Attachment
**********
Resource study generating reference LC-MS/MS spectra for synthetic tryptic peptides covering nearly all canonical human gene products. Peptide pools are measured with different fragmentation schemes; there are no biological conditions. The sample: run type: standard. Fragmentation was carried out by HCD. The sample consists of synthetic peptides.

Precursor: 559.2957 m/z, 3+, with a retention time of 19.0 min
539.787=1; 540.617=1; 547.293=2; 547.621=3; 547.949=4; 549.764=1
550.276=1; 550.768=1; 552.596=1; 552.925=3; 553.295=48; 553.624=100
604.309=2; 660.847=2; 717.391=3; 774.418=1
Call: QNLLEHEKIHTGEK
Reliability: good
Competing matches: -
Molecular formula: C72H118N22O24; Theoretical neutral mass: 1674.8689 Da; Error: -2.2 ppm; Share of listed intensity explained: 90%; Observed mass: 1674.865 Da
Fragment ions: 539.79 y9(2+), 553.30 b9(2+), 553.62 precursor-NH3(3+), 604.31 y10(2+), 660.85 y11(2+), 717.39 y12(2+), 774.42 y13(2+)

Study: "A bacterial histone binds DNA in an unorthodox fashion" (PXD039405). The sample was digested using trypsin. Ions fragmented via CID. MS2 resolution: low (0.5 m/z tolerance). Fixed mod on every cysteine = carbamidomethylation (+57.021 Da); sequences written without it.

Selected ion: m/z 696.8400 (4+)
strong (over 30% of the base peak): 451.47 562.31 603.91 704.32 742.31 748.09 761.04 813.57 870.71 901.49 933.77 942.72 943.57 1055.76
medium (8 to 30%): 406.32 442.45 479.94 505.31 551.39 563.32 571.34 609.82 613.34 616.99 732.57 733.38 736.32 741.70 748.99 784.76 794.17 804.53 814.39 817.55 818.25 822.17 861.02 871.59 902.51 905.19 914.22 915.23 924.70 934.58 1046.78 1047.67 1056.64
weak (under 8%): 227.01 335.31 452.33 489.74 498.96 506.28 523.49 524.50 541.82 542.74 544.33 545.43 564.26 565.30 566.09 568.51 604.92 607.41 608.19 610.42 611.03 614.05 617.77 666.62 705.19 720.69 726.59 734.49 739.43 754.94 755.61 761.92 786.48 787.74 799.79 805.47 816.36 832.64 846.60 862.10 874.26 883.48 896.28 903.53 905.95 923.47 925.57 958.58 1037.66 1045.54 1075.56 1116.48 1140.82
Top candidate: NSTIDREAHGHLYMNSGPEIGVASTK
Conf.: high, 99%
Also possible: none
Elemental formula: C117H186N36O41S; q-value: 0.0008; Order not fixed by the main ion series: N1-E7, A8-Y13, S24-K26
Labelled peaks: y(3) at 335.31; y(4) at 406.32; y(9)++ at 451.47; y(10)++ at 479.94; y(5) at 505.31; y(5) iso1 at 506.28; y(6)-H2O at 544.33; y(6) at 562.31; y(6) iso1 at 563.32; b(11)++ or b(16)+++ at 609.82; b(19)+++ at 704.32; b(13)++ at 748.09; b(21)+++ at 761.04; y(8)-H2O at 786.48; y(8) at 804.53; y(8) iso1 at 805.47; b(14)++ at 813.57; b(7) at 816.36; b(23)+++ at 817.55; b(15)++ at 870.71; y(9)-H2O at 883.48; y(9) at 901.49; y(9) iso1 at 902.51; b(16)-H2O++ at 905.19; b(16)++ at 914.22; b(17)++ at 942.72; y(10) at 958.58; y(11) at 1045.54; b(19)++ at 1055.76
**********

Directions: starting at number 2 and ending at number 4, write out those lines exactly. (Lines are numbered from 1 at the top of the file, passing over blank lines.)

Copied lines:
Precursor: 559.2957 m/z, 3+, with a retention time of 19.0 min
539.787=1; 540.617=1; 547.293=2; 547.621=3; 547.949=4; 549.764=1
550.276=1; 550.768=1; 552.596=1; 552.925=3; 553.295=48; 553.624=100